Getting the old Scott back up and running has been a journey. With everything that went on with Advanced Marine last summer I originally approached this project with a little concern. More than once I have found myself shopping online for 60 HP outboard motors. Wondering if this Scott will ever come back to life.
Tonight I had a defining "moment" in my quest. Last weekend I replaced the batteries and the Scott really liked the extra juice, but just about every other time I went to start it the motor would turn 1/2 - 3/4's of a turn and then just stop. The starter would disengage and spin out. If I'd hit the key again and hold it on the motor would usually turn over and fire up. But it would take everything the two batteries had to give just to get it started. This made me wonder how many starts I could get in a day of harbor cruising before my batteries would be dead.
Putting a timing light on it revealed that the motor was running at about 10-12° of advance at idle. When the throttle was at the start position the mechanical advance pushed this to 18-20° of advance. At WOT it was at something like 40°!
Basic combustion motor troubleshooting says hard starting is a symptom of too much advance. The idea is if the spark ignites the fuel when the piston is on the way up it may stop the piston dead in its tracks not allowing the motor to turn over. So it was time to see how it got so far advanced and if I could dial it back.
This got me to thinking about the the timing belt that drives the distributor. This motor uses a notched belt that rides in teeth on the distributor pulley and in teeth on the crank shaft under the flywheel. The notches prevent the timing belt from slipping.
When I bought the boat I was given a brand new timing belt but it hadn't been installed. I hypothesized that if someone had removed the distributor trying to install the new timing belt but realized they needed a gear puller to remove the fly wheel... so they gave up. Maybe they could have re-installed the distributor one or two notches advanced.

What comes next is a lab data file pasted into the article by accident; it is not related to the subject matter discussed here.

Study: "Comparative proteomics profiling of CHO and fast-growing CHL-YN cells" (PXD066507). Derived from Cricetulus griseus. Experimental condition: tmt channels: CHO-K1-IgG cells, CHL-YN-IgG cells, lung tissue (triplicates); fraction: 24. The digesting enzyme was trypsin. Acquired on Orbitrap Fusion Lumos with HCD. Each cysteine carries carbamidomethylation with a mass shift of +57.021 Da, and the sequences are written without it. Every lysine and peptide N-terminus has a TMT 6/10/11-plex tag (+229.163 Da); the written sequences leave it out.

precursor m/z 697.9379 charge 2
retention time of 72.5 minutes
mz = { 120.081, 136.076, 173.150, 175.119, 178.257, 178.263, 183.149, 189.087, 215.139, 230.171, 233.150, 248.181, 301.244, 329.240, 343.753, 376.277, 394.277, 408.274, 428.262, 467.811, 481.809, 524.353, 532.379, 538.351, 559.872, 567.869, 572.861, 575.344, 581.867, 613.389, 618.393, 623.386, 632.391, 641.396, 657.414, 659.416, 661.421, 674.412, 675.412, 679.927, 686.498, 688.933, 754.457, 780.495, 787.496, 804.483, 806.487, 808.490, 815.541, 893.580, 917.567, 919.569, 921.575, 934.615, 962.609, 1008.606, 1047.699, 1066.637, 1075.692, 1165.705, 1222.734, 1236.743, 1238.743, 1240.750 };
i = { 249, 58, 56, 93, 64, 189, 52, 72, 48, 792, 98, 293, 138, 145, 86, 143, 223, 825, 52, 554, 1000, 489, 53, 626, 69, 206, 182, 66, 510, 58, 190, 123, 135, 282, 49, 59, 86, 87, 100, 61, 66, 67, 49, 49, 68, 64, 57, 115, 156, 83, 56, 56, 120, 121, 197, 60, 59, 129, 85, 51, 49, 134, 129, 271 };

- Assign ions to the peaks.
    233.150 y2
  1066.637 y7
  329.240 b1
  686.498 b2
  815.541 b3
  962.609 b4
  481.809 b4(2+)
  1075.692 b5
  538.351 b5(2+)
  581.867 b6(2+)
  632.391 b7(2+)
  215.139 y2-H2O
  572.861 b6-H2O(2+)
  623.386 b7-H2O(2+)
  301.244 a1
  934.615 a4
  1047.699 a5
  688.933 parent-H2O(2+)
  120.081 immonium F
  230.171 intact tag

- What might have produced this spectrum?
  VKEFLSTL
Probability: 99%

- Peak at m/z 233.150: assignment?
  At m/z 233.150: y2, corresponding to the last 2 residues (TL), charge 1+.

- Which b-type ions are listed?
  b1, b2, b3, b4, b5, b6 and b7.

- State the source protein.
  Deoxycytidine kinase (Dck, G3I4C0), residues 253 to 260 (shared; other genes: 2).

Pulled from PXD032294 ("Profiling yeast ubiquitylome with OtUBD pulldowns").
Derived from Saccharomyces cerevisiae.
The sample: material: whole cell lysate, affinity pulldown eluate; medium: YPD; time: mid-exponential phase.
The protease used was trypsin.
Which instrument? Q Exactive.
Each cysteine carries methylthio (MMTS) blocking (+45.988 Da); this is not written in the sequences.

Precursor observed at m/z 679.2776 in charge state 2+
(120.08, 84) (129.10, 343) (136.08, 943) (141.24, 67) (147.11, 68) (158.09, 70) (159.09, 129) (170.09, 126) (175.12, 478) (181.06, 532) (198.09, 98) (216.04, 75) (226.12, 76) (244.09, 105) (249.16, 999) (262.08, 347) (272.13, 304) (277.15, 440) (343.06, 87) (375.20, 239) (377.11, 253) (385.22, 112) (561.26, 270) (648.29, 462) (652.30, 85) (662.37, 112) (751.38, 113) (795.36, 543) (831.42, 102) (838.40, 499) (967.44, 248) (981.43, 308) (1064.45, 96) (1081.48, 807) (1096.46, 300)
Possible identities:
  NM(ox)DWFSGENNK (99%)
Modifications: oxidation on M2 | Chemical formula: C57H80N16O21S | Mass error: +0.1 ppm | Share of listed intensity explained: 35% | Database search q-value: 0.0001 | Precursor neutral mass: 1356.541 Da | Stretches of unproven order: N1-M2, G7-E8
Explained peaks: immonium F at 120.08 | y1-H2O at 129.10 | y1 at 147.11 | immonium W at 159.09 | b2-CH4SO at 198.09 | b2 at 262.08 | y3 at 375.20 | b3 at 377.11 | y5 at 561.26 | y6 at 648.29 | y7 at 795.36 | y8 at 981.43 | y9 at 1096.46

I figured if I removed the distributor and rotated the pulley one or two notches counter-clockwise on the belt. This would retard the timing back to a more normal position.
So I removed the four machine screws on the distributor and slid the belt off the pulley. I rotated the pulley one notch counter-clockwise and slid the timing belt back on to the pulley. I re-tightened the screws and hoped for the best.
Much to my surprise and amazement, when I put the controls in the start position and turned the key, the motor fired right up! No stopping, no pausing, no struggling, it just started. I turned off the key and tried it again and she fired just like it was 1960. So I put the controls in the idle position and put my timing light on the fly wheel. At idle I was running at 5° retarded, at the start position I was at 10° and at WOT I was at maybe 25°. So I fine-tuned the timing with the Spark Advance Adjustment and tested the starting several more times. Now the motor starts effortlessly!
When I bought the boat the former owner said "the starter was not strong enough". One notch on the timing belt, is this why the former owner gave up on it? One notch on the timing belt, is this why Advanced Marine destroyed two starters and had it all last summer?
Granted there was a metering rod in one of the carbs that was jammed (so the fuel delivery would have been questionable), the carbon brush on the distributor cap was not making contact with the rotor (so the spark would have been weak) and the timing belt was one notch off (so it was too advanced and would be hard to start). If you add that up you have a motor that won't run. A really good mechanic would have found all three of these things in one afternoon of tuning. For me it has been a journey.